Just a few weeks later Birdland was closed.  I felt like I’d been on the last plane out of Casablanca.

In a grim cascade from coast to coast, all music venues great and small closed within a few days.  The group I play with here had a gig cancelled on March 12 and there’s been no place to play since.  I would like people to understand that places that host live music represent a crucial piece of the art scene in any town, from Waco to New York City; and, beginning last spring, the question quickly became how, and if,

A flowering of Russian art a century ago changed what we thought a painting or a ballet had to be. 


Over 100 years ago, Russian folk music provided the doorway to a flowering of Modernism. 

Anytime you hear the word “Russian” these days, there’s a good chance one of the next words you hear will be “interference.”  The image of Russia this inevitably creates is that of a power operating on the fringes of Europe—or on the fringes of western democracies more generally. It reflects a suspicion that has a long pedigree.  After the fall of Napoleon, the European states all looked apprehensively at Russia with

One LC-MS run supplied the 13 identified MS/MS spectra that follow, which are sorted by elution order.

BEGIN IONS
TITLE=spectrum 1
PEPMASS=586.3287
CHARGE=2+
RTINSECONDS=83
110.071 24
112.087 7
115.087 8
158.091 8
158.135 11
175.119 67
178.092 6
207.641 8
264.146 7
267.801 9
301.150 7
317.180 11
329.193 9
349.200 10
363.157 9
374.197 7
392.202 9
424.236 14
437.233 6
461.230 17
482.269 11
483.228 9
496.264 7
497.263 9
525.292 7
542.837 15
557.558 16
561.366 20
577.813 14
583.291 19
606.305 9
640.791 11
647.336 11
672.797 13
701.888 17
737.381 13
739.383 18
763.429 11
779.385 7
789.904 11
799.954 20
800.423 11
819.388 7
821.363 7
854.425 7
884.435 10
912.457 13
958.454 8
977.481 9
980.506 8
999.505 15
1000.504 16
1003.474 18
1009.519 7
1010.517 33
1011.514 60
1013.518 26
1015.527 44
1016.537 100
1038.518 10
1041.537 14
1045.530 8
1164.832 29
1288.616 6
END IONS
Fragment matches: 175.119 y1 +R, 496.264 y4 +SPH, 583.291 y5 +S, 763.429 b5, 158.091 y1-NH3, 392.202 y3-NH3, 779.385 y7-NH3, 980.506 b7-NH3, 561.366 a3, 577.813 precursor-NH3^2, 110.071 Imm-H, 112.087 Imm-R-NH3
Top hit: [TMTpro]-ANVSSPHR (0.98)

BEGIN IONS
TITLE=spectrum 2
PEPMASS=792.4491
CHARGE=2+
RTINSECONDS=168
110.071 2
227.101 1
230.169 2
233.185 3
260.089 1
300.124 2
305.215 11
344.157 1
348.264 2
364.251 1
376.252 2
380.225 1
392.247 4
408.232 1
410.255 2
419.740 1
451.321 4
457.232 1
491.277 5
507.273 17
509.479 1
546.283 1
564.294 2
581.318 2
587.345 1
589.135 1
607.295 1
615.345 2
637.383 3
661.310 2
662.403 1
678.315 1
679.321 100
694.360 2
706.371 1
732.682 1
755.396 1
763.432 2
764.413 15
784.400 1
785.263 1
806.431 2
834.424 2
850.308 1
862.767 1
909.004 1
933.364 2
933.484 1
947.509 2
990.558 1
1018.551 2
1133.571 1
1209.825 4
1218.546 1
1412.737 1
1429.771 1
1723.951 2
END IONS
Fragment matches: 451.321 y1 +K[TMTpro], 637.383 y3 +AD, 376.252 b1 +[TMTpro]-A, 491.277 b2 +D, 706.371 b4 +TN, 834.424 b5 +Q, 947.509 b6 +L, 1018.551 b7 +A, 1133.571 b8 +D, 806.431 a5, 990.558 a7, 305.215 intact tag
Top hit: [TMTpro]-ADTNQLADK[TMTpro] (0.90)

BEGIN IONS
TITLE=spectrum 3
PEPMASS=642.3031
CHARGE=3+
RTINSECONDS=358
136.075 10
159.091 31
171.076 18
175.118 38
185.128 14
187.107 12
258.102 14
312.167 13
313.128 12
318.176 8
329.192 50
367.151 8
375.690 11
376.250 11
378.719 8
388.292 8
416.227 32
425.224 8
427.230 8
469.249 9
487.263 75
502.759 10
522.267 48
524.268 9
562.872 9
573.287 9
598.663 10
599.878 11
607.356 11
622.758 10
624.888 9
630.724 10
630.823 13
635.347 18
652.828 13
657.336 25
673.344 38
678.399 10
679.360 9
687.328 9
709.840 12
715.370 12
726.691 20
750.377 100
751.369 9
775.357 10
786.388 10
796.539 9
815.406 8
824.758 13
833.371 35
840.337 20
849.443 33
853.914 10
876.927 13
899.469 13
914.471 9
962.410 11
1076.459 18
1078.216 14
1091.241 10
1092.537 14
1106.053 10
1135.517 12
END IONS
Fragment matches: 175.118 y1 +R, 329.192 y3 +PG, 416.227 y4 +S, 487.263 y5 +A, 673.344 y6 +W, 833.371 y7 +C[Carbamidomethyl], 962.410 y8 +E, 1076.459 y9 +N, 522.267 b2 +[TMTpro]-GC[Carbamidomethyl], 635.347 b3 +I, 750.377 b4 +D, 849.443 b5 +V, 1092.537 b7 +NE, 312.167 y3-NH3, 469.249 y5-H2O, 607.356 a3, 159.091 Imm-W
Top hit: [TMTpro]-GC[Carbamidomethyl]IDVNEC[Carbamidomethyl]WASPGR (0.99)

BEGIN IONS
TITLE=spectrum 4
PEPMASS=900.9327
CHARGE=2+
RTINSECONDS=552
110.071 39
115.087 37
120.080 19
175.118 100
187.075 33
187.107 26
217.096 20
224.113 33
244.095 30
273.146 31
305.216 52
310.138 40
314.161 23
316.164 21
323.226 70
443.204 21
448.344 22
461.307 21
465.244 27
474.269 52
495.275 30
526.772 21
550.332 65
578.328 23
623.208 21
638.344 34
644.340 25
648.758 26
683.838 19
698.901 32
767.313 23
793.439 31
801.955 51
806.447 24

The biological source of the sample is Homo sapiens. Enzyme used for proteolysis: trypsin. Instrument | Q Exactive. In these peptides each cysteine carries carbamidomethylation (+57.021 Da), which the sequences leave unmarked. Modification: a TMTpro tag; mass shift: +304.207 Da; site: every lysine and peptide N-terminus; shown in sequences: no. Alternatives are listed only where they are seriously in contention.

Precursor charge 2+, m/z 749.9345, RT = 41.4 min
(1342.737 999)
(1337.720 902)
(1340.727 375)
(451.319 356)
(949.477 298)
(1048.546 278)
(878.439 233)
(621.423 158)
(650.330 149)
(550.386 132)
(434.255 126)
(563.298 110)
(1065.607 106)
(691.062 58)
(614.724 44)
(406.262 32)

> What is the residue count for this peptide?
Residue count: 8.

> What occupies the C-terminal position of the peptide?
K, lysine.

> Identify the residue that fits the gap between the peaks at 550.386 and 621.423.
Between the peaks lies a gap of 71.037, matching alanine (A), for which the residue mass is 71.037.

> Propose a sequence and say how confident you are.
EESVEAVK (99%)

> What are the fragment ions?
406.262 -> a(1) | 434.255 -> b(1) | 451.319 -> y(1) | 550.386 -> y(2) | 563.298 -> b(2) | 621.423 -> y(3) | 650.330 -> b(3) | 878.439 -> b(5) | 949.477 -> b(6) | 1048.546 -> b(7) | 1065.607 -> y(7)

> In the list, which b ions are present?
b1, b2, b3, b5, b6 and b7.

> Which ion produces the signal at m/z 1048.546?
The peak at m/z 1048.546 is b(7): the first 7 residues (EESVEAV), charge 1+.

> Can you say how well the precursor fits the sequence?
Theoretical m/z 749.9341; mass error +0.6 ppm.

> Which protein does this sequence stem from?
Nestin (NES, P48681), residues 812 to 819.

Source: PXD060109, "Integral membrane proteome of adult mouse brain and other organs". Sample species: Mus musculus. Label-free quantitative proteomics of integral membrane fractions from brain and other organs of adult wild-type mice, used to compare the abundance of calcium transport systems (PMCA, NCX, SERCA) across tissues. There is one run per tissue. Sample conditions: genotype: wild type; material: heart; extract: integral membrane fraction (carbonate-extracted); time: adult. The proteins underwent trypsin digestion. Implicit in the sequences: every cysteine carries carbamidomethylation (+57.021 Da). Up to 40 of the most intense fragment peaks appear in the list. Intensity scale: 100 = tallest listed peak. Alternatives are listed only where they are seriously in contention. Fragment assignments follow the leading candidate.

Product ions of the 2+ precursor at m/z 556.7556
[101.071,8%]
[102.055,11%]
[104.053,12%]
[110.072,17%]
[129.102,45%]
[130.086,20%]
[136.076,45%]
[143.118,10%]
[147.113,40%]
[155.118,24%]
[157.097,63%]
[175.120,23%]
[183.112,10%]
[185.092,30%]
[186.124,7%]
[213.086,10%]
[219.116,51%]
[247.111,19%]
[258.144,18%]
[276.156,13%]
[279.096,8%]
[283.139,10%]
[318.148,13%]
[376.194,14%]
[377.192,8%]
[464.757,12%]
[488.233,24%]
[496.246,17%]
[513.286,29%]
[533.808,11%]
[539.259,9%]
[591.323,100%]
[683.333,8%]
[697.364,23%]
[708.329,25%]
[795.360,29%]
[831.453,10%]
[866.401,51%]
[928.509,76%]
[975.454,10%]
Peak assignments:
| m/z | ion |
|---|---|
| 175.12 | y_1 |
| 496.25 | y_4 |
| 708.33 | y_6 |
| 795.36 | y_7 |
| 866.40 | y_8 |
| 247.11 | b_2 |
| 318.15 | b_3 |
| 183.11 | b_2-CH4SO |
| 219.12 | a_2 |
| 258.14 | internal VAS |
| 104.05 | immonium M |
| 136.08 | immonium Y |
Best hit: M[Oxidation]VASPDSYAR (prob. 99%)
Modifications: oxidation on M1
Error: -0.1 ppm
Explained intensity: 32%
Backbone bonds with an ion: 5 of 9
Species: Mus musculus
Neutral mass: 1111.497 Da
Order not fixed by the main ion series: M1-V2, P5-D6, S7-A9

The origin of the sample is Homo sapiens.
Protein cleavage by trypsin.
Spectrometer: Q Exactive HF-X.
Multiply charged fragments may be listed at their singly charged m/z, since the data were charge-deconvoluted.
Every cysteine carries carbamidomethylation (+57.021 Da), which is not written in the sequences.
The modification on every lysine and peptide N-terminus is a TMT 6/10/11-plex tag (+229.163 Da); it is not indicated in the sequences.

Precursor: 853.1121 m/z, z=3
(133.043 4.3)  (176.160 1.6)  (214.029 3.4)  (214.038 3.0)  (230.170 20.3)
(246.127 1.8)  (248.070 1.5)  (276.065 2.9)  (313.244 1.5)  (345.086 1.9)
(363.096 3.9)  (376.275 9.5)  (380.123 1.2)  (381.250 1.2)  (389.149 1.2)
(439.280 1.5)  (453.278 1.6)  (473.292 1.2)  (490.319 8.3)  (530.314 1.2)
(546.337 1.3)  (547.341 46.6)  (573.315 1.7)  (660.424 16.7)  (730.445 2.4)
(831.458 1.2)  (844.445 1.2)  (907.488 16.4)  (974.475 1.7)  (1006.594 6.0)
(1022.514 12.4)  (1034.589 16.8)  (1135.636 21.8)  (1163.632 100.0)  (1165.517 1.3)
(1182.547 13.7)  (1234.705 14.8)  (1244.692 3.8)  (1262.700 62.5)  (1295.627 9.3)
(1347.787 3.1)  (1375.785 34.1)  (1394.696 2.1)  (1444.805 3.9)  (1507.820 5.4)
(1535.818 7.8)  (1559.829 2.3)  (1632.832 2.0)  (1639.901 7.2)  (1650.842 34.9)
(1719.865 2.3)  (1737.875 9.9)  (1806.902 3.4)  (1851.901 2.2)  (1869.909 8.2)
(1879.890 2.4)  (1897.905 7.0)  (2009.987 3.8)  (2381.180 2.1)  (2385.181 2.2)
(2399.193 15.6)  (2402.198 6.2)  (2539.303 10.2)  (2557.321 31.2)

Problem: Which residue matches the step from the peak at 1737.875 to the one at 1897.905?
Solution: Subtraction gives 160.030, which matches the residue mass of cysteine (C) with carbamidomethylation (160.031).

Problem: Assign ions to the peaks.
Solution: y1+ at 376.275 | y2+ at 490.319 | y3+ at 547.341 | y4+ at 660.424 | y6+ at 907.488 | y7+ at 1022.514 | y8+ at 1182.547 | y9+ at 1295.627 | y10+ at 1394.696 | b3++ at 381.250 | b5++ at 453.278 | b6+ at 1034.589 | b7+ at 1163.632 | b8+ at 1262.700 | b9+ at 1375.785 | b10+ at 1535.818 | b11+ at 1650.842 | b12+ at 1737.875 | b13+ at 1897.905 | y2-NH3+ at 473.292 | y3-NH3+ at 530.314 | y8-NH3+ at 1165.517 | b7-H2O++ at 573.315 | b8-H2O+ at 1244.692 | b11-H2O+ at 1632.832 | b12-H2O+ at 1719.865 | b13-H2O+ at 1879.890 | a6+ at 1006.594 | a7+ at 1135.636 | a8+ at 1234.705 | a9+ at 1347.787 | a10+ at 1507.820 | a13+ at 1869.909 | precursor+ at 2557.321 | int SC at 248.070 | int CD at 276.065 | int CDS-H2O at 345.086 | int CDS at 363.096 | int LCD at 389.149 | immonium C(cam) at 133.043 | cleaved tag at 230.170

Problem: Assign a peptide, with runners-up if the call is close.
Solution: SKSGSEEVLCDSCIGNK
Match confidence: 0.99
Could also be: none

Seeing Hamilton reinforces what the Ancient Greeks knew about theater.

I knew every word of most of the songs, if not all of them. I knew all of the little inside references to other classics of musical theater and at least a fair number of the ones to the world of contemporary pop music. I knew the history, of course; I knew the story. But I wasn’t prepared for the effect that finally watching the staged version of Hamilton had on me.

I talked just last week about the way in which online offerings are not the same as seeing something in person, whether in a school classroom, or a concert, museum, or opera, so I knew that